If you love potatoes – who doesn’t – here are a few of our reader favorites. Grilled, roasted, boiled, fried. Needless to say, the crispy oven roasted potatoes in this recipe are high on this list.
- crispy smashed potatoes with gremolata
- mashed potato pancakes
- herb potato salad
- grilled veggies and potatoes
- vegetarian sweet potato hash
- Indian potatoes
- hasselback sweet potatoes (15 minutes)
- basic mashed potatoes
- maple lime roasted sweet potatoes with pecans
How to make crispy oven roasted potatoes
Crispy Oven Roasted Potatoes
- 1 1/2 lb potatoes, Note 1, about 3-4 potatoes I prefer Yukon Gold/yellow potatoes
- 1/2 tsp baking soda (optional) Note 2
- 2 tbsp unsalted butter (if using salted butter, cut down on salt)
- 2 tbsp olive oil
- cooking oil spray
- 1/2 tsp salt
- 1/4 tsp pepper
- 2 tsp fresh chopped rosemary or more (optional) or 1/2 tsp dried rosemary or thyme
- HEAT OVEN TO 450F. Line a large baking pan with aluminum foil. Spray well with cooking oil.
- CUT AND BOIL POTATOES: Peel potatoes if desired (Note 3) and cut potatoes into 1.5 - 2 inch pieces (Note 4). Boil potatoes in a medium-large pot of boiling salted water, uncovered, for 6-8 minutes until tender, but not too soft. Drain well in a colander or sieve.
- PREPARE POTATOES FOR ROASTING: Put potatoes back the pot on Medium and give them a good shake. This will dry out the potatoes and rough them up, allowing them to absorb the oil and butter better. Add butter and oil (use any combination of butter and oil as preferred to equal 5-6 tablespoons), rosemary (if using), salt and pepper. Stir gently to coat the potatoes well. Taste and add more salt if needed.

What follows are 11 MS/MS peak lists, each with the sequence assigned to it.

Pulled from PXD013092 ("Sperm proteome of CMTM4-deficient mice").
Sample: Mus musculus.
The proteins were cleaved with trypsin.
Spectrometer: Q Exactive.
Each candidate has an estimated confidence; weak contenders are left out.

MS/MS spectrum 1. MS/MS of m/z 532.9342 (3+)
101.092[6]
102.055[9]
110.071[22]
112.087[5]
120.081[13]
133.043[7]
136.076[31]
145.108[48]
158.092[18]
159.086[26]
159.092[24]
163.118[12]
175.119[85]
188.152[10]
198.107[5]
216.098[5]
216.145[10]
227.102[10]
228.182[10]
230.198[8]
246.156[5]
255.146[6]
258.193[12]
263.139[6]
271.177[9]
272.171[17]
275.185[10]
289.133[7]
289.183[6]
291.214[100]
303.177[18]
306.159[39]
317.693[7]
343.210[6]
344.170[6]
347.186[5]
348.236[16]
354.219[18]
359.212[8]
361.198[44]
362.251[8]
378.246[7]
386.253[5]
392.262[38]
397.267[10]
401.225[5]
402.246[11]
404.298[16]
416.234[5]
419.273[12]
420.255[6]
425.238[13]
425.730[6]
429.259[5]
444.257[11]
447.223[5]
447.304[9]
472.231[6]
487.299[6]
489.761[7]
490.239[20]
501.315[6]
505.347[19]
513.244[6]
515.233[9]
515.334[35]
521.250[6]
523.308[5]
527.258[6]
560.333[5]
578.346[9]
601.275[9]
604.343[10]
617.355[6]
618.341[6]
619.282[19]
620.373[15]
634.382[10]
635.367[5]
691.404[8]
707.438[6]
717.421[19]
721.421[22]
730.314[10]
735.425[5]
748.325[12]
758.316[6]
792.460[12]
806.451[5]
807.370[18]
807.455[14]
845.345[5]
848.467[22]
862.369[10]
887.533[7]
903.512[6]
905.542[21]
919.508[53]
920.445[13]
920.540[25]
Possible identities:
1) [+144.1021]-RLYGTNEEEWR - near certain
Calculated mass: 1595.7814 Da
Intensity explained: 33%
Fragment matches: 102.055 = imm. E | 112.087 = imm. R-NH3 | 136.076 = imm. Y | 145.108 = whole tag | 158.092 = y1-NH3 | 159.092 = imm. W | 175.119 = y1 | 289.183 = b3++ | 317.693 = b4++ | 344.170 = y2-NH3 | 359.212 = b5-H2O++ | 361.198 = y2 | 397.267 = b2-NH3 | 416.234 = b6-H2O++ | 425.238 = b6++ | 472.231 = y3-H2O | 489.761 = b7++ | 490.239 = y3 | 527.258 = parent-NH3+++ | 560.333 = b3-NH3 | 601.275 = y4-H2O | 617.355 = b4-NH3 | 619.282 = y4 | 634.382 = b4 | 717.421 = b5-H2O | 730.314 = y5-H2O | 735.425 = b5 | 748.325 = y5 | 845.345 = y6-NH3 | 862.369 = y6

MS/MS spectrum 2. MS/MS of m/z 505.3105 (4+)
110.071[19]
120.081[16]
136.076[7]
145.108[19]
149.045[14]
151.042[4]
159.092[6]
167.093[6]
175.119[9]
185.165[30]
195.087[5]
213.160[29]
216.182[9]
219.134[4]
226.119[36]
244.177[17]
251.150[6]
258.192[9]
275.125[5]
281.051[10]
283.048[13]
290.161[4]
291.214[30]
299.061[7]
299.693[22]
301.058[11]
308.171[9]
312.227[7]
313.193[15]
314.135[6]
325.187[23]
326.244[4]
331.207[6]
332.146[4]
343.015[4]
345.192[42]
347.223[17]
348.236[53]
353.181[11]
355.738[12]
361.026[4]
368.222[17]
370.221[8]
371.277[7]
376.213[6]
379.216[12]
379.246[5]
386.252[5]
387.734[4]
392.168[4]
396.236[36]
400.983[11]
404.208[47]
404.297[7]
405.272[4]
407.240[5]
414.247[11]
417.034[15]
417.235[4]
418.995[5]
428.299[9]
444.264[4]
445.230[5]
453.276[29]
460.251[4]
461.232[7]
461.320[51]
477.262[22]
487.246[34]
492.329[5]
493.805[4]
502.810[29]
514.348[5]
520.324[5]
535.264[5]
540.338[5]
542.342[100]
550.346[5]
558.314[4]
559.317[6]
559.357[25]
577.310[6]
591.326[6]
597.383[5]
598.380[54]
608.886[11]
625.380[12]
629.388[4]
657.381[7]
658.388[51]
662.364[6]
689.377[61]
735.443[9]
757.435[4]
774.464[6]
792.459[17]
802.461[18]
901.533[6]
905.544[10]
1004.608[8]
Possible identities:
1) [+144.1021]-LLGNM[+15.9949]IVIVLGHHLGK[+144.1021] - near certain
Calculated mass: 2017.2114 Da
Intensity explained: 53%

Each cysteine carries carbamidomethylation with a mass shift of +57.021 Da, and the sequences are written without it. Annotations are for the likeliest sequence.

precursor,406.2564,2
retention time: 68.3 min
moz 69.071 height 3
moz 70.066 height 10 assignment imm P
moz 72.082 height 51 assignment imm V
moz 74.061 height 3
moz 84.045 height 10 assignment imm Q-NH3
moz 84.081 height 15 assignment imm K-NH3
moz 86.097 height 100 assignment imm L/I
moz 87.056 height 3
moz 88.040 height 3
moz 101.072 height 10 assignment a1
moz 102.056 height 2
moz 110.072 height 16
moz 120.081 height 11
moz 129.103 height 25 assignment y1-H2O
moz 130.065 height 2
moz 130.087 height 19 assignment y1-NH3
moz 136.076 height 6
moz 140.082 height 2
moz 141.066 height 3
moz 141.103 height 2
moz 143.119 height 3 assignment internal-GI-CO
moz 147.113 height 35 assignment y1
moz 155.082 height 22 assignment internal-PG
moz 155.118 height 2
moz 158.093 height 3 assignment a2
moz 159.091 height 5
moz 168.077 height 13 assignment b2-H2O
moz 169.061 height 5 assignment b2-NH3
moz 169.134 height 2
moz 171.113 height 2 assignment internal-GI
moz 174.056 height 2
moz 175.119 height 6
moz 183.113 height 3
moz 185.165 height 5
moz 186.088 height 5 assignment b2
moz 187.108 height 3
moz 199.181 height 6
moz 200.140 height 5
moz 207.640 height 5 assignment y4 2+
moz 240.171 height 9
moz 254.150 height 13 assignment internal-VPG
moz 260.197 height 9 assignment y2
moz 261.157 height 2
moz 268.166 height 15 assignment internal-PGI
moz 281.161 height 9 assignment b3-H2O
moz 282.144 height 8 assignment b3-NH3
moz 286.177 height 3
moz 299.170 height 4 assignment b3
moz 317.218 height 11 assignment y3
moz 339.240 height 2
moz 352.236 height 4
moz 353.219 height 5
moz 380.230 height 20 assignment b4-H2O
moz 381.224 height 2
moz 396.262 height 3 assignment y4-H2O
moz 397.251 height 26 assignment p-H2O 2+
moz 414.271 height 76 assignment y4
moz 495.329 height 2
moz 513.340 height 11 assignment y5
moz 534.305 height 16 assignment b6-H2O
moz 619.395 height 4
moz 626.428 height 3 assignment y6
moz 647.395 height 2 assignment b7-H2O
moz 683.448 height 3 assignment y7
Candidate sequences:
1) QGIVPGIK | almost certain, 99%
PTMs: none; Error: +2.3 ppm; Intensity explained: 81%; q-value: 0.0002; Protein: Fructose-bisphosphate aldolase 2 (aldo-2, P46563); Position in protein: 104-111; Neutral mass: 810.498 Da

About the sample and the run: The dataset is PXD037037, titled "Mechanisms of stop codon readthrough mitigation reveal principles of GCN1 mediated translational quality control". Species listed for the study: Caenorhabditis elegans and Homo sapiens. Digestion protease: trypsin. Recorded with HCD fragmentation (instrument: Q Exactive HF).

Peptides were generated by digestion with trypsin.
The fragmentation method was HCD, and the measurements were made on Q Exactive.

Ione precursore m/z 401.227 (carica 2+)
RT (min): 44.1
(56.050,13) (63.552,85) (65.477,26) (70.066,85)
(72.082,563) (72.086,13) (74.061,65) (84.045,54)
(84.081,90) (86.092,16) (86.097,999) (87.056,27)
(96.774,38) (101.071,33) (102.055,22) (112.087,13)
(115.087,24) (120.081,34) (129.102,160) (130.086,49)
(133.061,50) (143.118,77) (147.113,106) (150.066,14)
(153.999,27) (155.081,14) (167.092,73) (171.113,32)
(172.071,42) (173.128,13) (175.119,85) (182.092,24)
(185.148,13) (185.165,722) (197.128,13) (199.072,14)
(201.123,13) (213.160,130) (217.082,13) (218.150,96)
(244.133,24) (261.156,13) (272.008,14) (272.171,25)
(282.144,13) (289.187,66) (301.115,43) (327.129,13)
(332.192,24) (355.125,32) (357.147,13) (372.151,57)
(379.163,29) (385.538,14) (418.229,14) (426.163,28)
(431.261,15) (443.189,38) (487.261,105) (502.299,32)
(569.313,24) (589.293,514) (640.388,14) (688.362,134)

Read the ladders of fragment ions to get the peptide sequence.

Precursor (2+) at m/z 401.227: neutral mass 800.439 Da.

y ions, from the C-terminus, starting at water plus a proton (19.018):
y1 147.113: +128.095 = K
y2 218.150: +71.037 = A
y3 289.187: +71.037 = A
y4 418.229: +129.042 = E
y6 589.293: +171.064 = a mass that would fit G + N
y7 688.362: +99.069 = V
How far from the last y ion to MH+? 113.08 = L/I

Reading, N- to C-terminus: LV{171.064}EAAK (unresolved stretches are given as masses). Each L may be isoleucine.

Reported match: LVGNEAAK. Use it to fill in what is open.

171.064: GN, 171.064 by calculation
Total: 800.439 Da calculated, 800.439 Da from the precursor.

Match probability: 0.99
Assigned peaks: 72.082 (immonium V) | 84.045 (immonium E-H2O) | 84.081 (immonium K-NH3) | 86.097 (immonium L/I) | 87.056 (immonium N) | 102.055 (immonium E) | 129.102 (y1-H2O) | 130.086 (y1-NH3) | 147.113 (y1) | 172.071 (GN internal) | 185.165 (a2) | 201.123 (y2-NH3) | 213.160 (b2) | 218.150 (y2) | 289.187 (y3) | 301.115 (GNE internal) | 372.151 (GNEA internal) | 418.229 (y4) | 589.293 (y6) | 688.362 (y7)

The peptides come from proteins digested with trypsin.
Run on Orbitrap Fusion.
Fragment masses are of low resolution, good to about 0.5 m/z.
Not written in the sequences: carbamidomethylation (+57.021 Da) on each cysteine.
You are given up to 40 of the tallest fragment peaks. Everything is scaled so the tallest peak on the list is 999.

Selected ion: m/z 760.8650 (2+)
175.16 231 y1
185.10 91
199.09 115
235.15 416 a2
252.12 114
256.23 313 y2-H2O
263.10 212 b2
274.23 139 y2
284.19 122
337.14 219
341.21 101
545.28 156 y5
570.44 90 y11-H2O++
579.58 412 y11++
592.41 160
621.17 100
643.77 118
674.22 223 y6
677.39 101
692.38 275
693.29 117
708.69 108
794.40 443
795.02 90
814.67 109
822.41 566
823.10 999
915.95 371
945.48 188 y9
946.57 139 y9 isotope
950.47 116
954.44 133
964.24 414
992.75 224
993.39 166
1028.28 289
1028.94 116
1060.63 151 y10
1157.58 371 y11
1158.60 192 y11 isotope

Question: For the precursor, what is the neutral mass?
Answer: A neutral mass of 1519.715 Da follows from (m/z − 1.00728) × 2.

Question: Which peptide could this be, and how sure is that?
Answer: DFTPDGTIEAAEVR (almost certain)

- ROAST POTATOES: Transfer potatoes to the foil-lined pan, spreading them out in a single layer. Don't crowd the pan. Use two pans if needed. Roast for 20 minutes, turn them over, the roast for another 10-20 minutes until golden brown and crispy. Serve immediately.
- Which potatoes are best to use: Yukon Gold are my #1 choice. They have thin skins, creamy insides and they brown and crisp up beautifully. Russet are good too (more fluffy than creamy). They don't get quite as crispy. I often use creamy red potatoes too.
- Baking Soda: Serious Eats chef Kenji Lopez-Alt adds a pinch of baking soda (in this case a 1 tsp) to the water used for boiling the potatoes. Apparently it creates a rougher surface to the potato to increase browning. I always forget and my potatoes come out brown and crisp anyways as you can see in the pictures. It might be worth a try though.
- Peel potatoes or not? If I use Yukon gold (yellow potatoes) or red, I don't bother peeling them. The skins are thin and there is extra nutrition in the skins. I do, however, discard any skins that get separated from the potato chunks after boiling. These will just get burned. If you are using Russet potatoes, peel the potatoes first.
- Size of cut potatoes: Cutting your potatoes into bigger chunks (2-3") will give you creamier insides. Smaller chunks give you more crispy surfaces. I find 1 1/2- 2 inches perfect. Whatever you choose, try to cut the potatoes more or less the same size for even cooking.
- Make Ahead: Two options
- Make the entire recipe, but roast the potatoes for slightly less time. Remove them from the oven and let them sit on the counter. Before serving, finish roasting at 450F for the final 7-10 minutes.
- Alternatively, make the recipe up to the point of putting them into the oven to roast. I do this all the time. About 45-50 minutes before serving, roast the potatoes
This crispy oven potatoes recipe, originally posted in 2016, has been updated with new information and pictures. And no change in deliciousness:)